We don't know whether they're happy, dopey, or sneezy, but we do know that these new seven dwarf galaxies are bashful -- they’ve all been hiding in plain sight. Only after astronomers turned a new type of “homemade” telescope toward a nearby galaxy did the seven dwarfs pop into view.
A trio of researchers discovered the celestial surprises while probing a nearby spiral galaxy, called M101, in a small section of sky using a telescope stitched together with telephoto lenses. “These are the same kind of lenses that are used in sporting events like the World Cup,” Yale’s Pieter van Dokkum explains in a news release. “We decided to point them upward instead.”
He and Roberto Abraham from the University of Toronto built the compact, oven-sized telescope in 2012 at New Mexico Skies observatory. They named it the Dragonfly Telephoto Array (pictured) after the insect’s compound eye.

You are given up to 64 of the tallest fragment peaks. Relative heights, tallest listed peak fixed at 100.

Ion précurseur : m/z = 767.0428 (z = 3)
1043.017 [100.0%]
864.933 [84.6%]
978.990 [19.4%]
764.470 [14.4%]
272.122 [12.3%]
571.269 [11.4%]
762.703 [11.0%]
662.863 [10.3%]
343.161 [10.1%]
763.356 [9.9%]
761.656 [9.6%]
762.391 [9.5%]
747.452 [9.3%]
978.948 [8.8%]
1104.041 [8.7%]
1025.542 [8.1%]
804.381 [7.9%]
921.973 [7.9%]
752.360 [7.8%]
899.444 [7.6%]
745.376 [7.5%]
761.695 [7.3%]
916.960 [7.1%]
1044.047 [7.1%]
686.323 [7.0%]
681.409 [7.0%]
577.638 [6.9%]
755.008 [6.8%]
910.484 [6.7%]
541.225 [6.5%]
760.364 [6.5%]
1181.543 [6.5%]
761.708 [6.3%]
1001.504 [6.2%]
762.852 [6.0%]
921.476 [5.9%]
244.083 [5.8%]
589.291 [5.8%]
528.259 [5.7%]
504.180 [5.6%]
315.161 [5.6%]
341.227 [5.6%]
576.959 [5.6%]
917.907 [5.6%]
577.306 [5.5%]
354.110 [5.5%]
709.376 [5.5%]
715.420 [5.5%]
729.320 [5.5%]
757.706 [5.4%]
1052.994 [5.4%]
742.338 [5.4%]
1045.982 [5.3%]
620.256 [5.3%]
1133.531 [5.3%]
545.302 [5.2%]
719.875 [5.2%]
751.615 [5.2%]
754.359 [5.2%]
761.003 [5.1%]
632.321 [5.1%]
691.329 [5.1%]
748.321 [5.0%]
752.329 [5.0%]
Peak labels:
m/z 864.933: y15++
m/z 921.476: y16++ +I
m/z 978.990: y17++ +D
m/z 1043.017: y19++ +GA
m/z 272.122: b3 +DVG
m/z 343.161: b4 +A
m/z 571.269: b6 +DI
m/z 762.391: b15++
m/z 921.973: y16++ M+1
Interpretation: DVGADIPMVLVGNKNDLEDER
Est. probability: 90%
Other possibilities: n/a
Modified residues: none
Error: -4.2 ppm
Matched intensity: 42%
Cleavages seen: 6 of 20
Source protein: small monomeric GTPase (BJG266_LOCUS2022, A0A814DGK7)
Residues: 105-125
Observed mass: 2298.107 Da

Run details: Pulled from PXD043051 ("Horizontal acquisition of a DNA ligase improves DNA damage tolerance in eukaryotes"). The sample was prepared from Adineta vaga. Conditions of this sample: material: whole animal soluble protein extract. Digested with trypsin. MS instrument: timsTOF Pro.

The septuplet of new galaxies had been previously overlooked because of their diffuse nature. But the Dragonfly’s eight telephoto lenses have a special coating that suppresses internally scattered light -- making the array uniquely adept at detecting very diffuse, low surface brightness.
“We knew there was a whole set of science questions that could be answered if we could see diffuse objects in the sky,” van Dokkum says. “It’s a new domain. We’re exploring a region of parameter space that had not been explored before.”
Now the team is trying to figure out if the seven dwarfs orbit around M101 or if they’re located much farther or closer away and just happen to be visible in the same direction as M101. “There are predictions from galaxy formation theory about the need for a population of very diffuse, isolated galaxies in the universe,” Allison Merritt of Yale explains. “It may be that these seven galaxies are the tip of the iceberg, and there are thousands of them in the sky that we haven’t detected yet.”
The work was published in the Astrophysical Journal Letters this week.
Images: Yale University